Tuesday, May 15, 2012

5' on IT-Architecture: three laws of good software architecture

The issue with architectural decisions is that they effect the whole system and/or you often need to make them early in the development process. It means a lot effort if you change that decision a couple of months later. From an economic standpoint architectural decisions are often irrevocable. Good architecture is one that allows an architect to make late decisions without superior effect on efforts and costs. Let's put that on record.

Friday, May 4, 2012

Java 7: NIO.2 I/O operations on asynchronous channels are not atomic

This part of my NIO.2 series wasn't on schedule when I started writing about NIO.2 aasynchronous file channels. It deals with an important detail: read and write operations are not atomic. What that means is that AsynchronousFileChannel -> write() does not garantee to write all bytes passed as parameter to the destination file. Instead it returns the number of bytes written as return parameters of the corresponding I/O operations and the client needs to deal with situations where the bytes written isn't equal to the remaining bytes in the passed ByteBuffer.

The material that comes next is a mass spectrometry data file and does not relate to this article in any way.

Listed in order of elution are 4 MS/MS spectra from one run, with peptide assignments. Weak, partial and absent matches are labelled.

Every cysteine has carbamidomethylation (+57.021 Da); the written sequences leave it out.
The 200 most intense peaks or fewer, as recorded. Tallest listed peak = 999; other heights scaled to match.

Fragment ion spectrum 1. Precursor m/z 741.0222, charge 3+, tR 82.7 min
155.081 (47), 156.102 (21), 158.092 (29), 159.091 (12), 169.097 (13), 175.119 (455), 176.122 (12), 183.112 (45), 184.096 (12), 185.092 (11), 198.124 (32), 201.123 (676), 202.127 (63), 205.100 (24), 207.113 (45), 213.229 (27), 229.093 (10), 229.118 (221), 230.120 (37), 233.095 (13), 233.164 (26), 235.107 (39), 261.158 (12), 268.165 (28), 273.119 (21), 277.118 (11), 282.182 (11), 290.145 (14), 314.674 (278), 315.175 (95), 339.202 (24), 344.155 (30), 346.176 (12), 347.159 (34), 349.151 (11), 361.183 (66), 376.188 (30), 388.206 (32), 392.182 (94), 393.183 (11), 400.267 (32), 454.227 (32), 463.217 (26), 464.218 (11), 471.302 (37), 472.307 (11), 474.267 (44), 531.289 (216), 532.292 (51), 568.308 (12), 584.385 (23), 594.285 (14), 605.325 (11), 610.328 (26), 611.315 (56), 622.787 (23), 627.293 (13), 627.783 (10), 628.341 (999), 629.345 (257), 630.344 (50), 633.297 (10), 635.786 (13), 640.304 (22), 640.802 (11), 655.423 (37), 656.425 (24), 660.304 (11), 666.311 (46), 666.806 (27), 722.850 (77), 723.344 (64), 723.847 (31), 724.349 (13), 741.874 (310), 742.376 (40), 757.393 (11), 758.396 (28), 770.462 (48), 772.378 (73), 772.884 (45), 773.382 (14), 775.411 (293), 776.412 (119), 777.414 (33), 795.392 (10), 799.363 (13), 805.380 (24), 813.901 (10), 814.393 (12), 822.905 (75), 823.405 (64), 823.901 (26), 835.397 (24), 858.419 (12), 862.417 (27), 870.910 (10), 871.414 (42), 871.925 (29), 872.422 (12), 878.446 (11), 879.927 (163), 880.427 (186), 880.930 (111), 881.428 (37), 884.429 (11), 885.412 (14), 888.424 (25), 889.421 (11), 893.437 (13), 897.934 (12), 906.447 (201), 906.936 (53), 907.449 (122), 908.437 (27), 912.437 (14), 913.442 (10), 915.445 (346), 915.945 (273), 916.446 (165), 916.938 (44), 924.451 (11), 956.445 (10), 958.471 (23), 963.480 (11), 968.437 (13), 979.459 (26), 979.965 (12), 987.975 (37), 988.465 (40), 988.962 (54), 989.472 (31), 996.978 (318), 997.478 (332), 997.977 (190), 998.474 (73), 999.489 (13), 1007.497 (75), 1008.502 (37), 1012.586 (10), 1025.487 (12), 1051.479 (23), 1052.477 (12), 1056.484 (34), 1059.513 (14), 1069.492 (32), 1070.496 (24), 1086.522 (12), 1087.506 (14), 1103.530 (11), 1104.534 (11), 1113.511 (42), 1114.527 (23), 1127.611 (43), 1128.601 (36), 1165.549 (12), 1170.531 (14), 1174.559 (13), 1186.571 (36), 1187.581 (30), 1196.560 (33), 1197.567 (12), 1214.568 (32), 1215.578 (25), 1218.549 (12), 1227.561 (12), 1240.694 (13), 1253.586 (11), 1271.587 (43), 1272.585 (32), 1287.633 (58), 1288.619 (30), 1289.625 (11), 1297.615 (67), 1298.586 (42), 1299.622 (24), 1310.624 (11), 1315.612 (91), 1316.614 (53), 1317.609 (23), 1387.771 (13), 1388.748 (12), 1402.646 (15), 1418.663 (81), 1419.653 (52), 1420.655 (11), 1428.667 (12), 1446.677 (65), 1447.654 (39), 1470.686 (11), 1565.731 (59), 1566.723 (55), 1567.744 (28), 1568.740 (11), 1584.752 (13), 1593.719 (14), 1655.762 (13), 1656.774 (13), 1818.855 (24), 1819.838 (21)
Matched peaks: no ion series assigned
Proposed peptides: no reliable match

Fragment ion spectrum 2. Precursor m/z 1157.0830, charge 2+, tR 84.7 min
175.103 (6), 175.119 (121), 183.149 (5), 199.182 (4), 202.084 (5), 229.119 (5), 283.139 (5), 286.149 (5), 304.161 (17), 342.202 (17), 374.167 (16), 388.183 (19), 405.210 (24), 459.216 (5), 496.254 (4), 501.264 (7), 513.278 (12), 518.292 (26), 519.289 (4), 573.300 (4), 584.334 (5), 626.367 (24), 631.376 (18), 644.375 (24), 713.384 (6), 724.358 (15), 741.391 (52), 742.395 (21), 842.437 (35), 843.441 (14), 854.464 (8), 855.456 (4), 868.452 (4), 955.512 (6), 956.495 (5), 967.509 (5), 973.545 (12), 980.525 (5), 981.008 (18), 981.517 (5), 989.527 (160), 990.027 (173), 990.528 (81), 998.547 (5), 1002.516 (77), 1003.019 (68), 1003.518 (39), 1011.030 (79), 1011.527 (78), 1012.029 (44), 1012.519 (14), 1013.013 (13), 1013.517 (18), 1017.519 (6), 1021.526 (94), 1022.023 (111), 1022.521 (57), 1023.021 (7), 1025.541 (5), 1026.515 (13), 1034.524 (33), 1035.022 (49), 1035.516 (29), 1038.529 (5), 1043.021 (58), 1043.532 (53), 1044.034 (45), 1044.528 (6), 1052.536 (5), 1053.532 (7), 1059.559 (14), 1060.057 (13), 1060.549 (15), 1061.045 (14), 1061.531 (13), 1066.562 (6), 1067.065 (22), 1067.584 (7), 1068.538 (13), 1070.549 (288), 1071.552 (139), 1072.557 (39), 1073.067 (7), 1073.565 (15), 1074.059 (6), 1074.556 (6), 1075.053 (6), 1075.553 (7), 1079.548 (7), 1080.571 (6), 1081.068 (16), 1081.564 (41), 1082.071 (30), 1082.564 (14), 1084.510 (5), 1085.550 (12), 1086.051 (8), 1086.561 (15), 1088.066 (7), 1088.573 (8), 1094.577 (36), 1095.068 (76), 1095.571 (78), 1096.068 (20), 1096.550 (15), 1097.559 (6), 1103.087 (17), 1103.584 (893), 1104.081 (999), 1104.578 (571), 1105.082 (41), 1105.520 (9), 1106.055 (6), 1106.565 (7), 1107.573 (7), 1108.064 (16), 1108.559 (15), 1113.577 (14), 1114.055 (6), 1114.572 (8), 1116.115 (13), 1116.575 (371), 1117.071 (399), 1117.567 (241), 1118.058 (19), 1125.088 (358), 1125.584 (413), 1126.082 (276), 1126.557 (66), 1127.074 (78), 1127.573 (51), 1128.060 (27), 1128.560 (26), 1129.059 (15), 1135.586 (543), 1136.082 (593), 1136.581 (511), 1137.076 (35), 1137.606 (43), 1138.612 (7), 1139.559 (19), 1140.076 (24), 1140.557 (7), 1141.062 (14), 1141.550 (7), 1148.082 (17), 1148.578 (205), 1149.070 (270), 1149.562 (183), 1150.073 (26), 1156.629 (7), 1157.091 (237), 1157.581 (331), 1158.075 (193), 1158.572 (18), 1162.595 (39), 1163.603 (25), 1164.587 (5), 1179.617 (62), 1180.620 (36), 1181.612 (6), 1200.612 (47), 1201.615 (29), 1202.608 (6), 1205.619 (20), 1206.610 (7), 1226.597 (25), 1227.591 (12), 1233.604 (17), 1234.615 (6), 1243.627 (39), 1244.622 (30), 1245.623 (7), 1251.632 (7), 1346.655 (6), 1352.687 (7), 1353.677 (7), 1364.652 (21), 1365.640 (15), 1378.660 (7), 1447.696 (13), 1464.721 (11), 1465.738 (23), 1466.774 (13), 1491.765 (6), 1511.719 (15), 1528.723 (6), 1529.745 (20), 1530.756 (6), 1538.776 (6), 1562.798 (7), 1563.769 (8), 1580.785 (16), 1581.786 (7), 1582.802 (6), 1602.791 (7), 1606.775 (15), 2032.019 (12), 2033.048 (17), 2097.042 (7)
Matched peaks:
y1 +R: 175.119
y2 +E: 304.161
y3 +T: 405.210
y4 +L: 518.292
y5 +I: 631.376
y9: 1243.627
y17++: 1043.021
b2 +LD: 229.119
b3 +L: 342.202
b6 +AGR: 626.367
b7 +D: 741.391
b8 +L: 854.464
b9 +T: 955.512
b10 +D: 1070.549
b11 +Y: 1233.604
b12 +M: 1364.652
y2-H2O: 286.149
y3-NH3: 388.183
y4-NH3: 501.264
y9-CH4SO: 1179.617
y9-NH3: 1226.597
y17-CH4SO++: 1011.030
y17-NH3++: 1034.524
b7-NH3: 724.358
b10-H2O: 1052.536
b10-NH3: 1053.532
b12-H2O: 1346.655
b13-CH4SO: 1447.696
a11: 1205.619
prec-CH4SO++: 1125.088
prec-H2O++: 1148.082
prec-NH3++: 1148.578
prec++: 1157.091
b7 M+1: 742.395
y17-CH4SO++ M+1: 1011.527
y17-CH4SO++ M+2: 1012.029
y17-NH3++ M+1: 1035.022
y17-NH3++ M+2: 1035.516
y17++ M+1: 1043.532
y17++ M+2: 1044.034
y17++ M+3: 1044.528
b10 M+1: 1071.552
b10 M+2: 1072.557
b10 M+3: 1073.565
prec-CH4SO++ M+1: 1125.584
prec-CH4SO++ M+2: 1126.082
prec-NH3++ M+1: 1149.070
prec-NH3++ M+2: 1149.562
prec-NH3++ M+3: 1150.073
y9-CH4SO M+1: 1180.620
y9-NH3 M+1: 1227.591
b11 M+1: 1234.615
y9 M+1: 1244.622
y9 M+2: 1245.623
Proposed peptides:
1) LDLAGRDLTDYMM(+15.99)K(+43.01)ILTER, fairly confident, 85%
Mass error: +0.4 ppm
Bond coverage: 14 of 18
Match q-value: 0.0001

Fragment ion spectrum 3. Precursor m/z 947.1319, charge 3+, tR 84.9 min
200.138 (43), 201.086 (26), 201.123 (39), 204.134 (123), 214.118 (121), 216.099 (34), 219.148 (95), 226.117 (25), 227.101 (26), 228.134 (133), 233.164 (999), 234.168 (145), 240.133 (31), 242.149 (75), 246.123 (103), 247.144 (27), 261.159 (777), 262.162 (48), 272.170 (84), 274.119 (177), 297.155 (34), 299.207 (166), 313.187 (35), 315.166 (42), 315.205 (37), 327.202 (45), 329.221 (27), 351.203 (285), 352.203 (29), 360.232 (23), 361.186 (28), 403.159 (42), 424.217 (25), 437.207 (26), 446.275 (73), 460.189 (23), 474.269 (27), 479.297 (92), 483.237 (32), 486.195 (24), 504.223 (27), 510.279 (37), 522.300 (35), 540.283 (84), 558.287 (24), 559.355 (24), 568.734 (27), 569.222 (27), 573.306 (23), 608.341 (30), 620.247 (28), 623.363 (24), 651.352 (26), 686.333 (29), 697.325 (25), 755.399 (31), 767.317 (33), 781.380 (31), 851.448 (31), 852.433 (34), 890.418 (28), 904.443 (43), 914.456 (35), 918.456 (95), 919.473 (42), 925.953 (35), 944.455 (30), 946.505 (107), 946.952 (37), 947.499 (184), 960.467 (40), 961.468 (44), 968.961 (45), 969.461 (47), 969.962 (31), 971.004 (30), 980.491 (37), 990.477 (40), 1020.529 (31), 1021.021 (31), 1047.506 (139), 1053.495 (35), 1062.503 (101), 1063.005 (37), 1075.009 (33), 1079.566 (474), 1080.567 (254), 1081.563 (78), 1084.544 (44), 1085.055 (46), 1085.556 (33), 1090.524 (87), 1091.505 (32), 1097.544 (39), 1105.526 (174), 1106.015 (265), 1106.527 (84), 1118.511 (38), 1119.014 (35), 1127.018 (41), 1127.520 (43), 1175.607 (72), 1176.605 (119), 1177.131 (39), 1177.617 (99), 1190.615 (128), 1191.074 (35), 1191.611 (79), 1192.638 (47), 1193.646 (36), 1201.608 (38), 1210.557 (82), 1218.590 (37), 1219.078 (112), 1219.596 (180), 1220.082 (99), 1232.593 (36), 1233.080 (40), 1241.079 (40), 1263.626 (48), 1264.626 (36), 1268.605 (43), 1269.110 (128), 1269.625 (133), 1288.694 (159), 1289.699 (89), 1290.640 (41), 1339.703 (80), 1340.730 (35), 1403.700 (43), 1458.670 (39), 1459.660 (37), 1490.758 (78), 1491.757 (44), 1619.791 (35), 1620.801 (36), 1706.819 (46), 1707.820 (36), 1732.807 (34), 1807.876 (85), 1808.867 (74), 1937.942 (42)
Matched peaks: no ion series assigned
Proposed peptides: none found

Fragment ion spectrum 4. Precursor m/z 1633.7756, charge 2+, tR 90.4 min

Java 7: Closing NIO.2 file channels without loosing data

Closing an asynchronous file channel can be very difficult. If you submitted I/O tasks to the asynchronous channel you want to be sure that the tasks are executed properly. This can actually be a tricky requirement on asynchronous channels for several reasons. The default channel group uses deamon threads as worker threads, which isn't a good choice, cause these threads just abandon if the JVM exits. If you use a custom thread pool executor with non-deamon threads (see last part of this series) you need to manage the lifecycle of your thread pool yourself. If you don't the threads just stay alive when the main thread exits. Hence, the JVM actually does not exit at all, what you can do is kill the JVM.